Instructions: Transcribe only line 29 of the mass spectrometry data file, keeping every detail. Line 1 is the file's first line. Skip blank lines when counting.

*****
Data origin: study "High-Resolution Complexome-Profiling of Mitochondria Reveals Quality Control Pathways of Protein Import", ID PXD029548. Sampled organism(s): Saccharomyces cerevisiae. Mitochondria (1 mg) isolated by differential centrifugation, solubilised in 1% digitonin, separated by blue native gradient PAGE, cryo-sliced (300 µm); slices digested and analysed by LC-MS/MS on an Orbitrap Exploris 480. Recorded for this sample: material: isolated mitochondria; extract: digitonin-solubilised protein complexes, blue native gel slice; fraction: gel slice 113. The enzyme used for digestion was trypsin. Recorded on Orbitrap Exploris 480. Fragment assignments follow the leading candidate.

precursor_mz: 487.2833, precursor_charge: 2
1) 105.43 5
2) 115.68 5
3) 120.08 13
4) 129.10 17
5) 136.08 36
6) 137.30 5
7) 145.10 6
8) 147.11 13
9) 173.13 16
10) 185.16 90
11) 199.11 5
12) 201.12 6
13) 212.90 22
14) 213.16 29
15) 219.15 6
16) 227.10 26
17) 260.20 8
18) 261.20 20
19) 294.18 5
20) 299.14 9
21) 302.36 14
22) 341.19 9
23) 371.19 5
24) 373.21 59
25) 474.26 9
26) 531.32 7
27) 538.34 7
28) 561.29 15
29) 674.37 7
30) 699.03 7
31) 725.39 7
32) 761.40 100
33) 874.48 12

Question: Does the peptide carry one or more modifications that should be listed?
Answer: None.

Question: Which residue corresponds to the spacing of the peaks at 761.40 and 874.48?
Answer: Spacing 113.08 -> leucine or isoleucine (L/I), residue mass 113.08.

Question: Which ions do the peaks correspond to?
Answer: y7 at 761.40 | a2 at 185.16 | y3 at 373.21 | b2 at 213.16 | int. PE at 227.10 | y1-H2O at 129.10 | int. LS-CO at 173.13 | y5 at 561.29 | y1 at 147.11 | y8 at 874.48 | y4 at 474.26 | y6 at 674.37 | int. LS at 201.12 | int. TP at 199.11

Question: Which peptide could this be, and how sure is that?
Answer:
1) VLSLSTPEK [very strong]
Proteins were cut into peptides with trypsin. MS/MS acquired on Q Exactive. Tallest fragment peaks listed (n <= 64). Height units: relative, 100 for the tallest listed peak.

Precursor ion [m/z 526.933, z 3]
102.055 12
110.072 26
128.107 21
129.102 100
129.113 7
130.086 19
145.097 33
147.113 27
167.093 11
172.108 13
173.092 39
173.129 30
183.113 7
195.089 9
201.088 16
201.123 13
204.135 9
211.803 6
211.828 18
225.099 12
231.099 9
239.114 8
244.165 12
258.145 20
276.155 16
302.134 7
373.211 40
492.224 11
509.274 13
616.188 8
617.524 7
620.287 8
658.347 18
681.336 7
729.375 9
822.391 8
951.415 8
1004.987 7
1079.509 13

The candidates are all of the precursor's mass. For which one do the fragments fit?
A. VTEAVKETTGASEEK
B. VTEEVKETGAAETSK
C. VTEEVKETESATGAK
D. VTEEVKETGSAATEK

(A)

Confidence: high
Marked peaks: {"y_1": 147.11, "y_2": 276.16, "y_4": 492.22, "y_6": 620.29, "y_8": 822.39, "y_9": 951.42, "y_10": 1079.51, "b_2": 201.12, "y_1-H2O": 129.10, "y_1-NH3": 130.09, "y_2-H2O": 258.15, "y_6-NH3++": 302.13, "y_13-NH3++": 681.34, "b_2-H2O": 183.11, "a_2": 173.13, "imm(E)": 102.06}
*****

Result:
27) 538.34 7